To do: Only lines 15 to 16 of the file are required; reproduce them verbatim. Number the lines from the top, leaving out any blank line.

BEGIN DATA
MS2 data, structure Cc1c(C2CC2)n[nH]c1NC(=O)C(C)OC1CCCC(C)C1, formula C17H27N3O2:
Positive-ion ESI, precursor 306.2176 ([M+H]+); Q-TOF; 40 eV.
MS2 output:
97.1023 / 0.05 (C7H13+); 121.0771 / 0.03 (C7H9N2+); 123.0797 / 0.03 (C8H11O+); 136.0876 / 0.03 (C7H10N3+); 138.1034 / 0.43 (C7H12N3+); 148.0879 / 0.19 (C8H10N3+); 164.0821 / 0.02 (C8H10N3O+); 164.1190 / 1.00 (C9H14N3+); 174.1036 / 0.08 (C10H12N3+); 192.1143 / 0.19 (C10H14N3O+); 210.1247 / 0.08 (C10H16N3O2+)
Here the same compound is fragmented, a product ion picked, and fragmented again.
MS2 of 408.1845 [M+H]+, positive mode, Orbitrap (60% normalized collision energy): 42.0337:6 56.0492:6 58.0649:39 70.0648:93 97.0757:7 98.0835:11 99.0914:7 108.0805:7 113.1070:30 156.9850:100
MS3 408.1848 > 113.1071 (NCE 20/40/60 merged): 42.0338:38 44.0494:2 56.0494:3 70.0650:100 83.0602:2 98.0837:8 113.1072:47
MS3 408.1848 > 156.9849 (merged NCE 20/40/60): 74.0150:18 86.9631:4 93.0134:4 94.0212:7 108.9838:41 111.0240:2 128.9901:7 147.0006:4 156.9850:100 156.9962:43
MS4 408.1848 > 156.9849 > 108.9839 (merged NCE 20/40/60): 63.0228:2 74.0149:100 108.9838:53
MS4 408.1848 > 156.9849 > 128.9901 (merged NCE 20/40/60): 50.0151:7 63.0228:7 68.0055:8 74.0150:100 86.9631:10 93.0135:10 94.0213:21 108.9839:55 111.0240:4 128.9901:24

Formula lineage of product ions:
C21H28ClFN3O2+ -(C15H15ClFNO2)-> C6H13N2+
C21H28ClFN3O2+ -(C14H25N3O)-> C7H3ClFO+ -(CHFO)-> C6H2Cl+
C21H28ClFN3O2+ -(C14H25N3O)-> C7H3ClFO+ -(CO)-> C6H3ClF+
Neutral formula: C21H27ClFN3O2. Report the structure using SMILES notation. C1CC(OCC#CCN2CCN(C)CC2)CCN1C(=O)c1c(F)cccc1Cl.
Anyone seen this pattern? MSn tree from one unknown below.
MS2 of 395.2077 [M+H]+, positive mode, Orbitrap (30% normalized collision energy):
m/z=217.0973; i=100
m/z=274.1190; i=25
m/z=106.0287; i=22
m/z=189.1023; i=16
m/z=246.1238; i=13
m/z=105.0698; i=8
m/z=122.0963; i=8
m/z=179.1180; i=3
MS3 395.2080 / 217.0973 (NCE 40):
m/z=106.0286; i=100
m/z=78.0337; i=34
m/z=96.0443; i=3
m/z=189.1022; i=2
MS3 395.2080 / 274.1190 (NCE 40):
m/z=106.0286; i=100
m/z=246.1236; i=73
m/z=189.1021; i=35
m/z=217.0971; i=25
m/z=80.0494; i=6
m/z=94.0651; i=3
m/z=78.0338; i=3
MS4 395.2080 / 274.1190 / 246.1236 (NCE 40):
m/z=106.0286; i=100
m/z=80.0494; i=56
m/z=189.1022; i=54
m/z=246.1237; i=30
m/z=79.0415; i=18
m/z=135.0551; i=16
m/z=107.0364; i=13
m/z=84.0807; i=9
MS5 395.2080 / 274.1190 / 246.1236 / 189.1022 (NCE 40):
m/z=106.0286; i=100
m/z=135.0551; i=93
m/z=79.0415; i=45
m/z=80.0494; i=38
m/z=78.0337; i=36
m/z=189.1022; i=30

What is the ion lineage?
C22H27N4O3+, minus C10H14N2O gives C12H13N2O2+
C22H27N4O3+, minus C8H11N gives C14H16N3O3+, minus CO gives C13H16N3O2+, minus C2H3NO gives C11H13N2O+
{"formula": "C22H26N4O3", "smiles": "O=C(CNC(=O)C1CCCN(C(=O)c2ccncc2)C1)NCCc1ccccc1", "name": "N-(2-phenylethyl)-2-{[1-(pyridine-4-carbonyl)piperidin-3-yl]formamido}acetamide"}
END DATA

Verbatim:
Neutral formula: C21H27ClFN3O2. Report the structure using SMILES notation. C1CC(OCC#CCN2CCN(C)CC2)CCN1C(=O)c1c(F)cccc1Cl.
Anyone seen this pattern? MSn tree from one unknown below.